Bahamas, Bimini


Bimini is the western most district of the Bahamas, and the closest of the Bahama islands to the United States. It is an island with a lot of history - the first inhabitants of the island were the Lucayans, before the Europeans colonised. The name ‘Bimini’ means ‘two islands’ in the Lucayans language. The Fountain of Youth was rumoured to have existed in South Bimini.

Because Bimini is so close to Miami Florida, many Americans visit by boat to enjoy the local nightlife, and to go fishing. 

Bimini is also home to several endemic species. They are unique to Bimini, and some are protected by law. For example, the Smalltooth sawfish which is considered one of the rarest fish in the world. 

The island also has the Bimini Biological Field Station, which is a world renowned shark lab. They have recorded data of 13 shark species in the shallow waters surrounding Bimini, however the actual number of sharks around the island is higher when also considering the deep waters off of Bimini’s western shore.


The Bahamas offers year round diving all thanks to its subtropical climate. However, June to October is hurricane season which can greatly interrupt with your diving - travelers insurance is greatly encouraged. Temperatures during this time range from 24-33℃, and water temperature tends to stay at approximately 31℃. If shark diving is your thing, it's best to visit from October to June. 

November to May is known as the dry season; high temperatures, sunny days and slight humidity. Expect the temperatures to range from 18-25℃, and water temperatures to range from 24-27℃. The dry season is definitely the best time to go if you want to dive with sharks. Hammerheads and bulls are around from December to March. 
Getting there 

There are two airports in Bimini - South Bimini Airport and North Bimini Seaplane Base. Both airports have regularly scheduled flights from Miami and Ft. Lauderdale. If coming from Europe, the most common way to travel is to Miami and then get a ferry from there. It is about a 9-10 hour flight from Europe to Miami, and currently there is only one ferry company that offers the route from Miami to Bimini. They operate up to 8 times a week, and it's about a two hour journey.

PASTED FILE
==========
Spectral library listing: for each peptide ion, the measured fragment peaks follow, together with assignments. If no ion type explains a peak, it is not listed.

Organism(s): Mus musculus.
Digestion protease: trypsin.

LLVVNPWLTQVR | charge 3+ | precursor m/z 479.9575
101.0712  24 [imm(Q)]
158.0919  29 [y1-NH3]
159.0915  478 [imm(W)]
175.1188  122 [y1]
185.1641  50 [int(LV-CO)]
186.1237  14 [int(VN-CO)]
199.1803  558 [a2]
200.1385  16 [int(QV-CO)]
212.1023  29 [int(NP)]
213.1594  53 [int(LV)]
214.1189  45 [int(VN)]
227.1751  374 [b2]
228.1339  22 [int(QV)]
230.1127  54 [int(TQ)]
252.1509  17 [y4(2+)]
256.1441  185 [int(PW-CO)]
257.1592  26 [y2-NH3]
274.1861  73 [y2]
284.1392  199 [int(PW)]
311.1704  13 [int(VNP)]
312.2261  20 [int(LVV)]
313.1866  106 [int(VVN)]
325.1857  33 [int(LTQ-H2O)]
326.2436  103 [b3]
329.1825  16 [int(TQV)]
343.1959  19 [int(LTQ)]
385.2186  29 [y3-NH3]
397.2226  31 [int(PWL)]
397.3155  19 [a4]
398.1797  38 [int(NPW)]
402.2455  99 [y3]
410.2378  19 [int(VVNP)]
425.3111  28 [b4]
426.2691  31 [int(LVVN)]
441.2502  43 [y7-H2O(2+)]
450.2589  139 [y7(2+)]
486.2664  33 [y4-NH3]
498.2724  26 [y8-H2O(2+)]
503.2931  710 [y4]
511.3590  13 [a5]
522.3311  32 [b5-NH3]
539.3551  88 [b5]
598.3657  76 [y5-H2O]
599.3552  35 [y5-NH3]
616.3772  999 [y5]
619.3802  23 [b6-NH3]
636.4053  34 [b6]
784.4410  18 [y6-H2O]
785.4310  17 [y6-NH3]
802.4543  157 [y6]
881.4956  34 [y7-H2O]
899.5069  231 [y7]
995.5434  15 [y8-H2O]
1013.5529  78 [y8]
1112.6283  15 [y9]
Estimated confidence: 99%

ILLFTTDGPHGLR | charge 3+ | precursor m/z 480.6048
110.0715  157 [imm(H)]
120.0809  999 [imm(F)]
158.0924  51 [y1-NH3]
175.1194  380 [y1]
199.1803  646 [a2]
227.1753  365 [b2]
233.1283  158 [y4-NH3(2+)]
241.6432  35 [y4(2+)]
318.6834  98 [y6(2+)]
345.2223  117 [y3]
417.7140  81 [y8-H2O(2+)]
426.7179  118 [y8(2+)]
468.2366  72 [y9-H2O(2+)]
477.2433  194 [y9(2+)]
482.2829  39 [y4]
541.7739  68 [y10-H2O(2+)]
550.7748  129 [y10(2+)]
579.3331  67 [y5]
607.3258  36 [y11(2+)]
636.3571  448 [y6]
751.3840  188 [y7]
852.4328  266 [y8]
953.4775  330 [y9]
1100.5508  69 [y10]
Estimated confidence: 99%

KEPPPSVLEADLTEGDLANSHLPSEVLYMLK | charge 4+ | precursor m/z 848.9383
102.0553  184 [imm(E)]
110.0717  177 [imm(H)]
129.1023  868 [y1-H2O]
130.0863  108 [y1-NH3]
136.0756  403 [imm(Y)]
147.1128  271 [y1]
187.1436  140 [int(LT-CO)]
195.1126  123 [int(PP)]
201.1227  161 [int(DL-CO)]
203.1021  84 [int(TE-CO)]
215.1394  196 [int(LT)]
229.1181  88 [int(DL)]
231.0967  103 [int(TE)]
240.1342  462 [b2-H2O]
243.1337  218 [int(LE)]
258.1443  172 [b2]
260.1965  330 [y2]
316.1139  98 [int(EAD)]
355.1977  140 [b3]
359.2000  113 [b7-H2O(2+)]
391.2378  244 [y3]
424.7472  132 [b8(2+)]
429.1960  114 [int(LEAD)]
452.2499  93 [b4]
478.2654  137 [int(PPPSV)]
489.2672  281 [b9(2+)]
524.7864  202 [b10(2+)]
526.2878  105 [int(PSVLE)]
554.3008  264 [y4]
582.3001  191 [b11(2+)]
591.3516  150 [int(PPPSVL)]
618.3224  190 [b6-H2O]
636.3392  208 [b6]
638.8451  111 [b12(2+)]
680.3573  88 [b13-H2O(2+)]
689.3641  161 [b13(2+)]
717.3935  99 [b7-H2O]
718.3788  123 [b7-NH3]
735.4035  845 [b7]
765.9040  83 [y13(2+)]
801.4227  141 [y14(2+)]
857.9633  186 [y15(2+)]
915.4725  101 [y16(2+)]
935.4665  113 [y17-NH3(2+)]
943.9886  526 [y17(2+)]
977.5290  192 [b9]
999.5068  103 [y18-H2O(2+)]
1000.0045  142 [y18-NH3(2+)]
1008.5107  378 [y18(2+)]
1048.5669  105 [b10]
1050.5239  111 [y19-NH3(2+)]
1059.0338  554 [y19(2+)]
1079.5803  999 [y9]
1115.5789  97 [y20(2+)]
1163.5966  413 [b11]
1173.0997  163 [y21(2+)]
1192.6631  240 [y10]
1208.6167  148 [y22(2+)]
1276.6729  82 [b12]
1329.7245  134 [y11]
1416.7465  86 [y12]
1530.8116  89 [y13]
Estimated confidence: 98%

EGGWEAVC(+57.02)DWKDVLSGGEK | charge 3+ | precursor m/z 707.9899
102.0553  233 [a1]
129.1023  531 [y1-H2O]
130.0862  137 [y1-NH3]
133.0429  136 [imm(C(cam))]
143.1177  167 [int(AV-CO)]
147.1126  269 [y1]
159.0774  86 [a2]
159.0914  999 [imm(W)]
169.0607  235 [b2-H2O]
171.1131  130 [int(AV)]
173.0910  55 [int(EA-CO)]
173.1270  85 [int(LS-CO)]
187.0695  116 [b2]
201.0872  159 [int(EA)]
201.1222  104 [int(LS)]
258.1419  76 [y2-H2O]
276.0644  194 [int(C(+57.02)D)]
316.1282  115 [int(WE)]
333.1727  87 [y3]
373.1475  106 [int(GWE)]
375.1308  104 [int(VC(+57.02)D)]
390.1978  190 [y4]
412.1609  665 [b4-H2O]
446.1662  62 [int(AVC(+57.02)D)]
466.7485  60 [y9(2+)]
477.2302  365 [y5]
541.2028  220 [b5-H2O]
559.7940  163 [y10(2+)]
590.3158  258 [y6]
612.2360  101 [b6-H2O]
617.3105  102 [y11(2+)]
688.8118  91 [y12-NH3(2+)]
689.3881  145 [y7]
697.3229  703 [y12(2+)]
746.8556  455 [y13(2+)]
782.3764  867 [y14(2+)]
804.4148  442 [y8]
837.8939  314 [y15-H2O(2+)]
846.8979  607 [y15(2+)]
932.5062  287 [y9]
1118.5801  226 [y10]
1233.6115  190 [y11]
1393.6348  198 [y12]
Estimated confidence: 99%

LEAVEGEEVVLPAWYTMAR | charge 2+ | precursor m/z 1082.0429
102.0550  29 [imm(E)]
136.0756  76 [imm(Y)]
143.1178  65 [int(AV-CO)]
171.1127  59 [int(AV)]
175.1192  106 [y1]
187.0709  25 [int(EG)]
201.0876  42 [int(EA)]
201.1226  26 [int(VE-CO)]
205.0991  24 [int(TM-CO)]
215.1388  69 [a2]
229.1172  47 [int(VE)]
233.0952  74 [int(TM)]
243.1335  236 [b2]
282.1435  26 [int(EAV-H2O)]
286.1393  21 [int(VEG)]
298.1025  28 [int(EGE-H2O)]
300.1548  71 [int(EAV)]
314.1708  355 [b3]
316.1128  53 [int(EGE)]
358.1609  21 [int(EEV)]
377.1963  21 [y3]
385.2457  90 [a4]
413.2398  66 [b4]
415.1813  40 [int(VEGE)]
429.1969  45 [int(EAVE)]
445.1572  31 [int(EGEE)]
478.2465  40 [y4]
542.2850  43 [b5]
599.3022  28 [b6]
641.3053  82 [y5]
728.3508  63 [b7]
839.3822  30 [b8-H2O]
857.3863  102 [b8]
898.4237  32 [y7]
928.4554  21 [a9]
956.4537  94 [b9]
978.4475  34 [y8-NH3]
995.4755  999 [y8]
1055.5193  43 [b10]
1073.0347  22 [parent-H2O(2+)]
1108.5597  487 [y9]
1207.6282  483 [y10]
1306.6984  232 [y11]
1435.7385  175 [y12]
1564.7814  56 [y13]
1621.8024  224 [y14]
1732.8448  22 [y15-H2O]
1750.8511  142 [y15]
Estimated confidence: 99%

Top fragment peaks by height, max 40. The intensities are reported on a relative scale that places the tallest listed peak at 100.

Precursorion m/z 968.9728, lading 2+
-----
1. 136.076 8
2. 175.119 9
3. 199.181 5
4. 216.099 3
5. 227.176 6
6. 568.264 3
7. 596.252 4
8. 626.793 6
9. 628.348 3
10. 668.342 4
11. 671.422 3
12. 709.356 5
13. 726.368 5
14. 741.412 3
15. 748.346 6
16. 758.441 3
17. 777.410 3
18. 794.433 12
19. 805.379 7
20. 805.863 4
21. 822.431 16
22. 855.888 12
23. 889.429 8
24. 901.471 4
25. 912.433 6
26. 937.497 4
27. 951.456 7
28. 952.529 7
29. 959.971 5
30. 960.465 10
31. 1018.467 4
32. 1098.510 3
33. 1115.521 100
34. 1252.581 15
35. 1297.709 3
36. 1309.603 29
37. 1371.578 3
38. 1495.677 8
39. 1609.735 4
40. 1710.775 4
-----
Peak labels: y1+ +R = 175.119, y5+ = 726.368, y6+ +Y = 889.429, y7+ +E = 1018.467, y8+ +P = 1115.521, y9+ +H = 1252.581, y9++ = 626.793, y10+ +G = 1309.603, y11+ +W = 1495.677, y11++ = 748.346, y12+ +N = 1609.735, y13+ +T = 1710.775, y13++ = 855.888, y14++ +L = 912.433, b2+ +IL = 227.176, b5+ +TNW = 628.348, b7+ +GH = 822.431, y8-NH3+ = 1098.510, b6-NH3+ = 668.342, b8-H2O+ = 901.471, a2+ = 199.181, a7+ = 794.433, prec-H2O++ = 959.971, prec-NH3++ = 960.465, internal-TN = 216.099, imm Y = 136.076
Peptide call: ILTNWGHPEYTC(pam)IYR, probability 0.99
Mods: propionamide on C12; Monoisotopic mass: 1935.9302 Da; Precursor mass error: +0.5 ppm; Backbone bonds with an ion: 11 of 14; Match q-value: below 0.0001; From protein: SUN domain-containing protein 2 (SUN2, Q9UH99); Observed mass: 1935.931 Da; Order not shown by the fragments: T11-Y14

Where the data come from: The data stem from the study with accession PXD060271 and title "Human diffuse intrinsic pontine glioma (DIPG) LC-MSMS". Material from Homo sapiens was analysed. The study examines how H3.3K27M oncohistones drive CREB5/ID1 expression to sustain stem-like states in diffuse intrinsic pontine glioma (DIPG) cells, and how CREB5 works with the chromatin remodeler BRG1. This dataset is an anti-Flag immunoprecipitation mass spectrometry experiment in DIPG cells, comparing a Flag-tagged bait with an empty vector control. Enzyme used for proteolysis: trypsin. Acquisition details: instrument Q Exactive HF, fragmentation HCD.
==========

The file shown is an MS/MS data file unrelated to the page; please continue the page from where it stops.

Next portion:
Bimini is perfect for diving - it offers a wide variety! There’s an abundance of once in a lifetime marine life, beautiful coral reefs, sheer walls, caverns and some wrecks just waiting to be explored. It offers a range of diving difficulties too - relaxed reef diving, drift dives, night dives and even some diving for those into tec diving. It is relatively unique as it has a different variety of ecosystems and marine habitats all in very close proximity to each other.

Diving in Bimini is renowned for its shark population - there’s a lot of species you are able to dive with. It is particularly famous for it's Hammerhead populations. If you need something a little less potentially daunting, Bimini has a lot of protected reefs that offer chilled, go at your own pace type diving. However, if you’d like something a little more fast paced, there is the Gulf stream. It can create more fast paced drift diving for more experienced divers. 

Whilst it is possible to dive a few of the reefs from the shore, the majority of diving in Bimini is boat diving. Visibility is usually very good in Bimini also, regularly 24-30m. 

Marine life
Diving in Bimini you can expect: Reef sharks, bull sharks, dolphins, whale sharks, tiger sharks, seahorse, turtles, rays.

Who to dive with

two scubadivers, upright underwater holding up the "okay" signal

Scubadiving logbook with "Dive Academy Santa Pola" written on it, with a picture of a shipwreck

A tropical beach looking out to see, with palm leaves drooping in from the top

3 Hammerhead sharks swimming away from the camera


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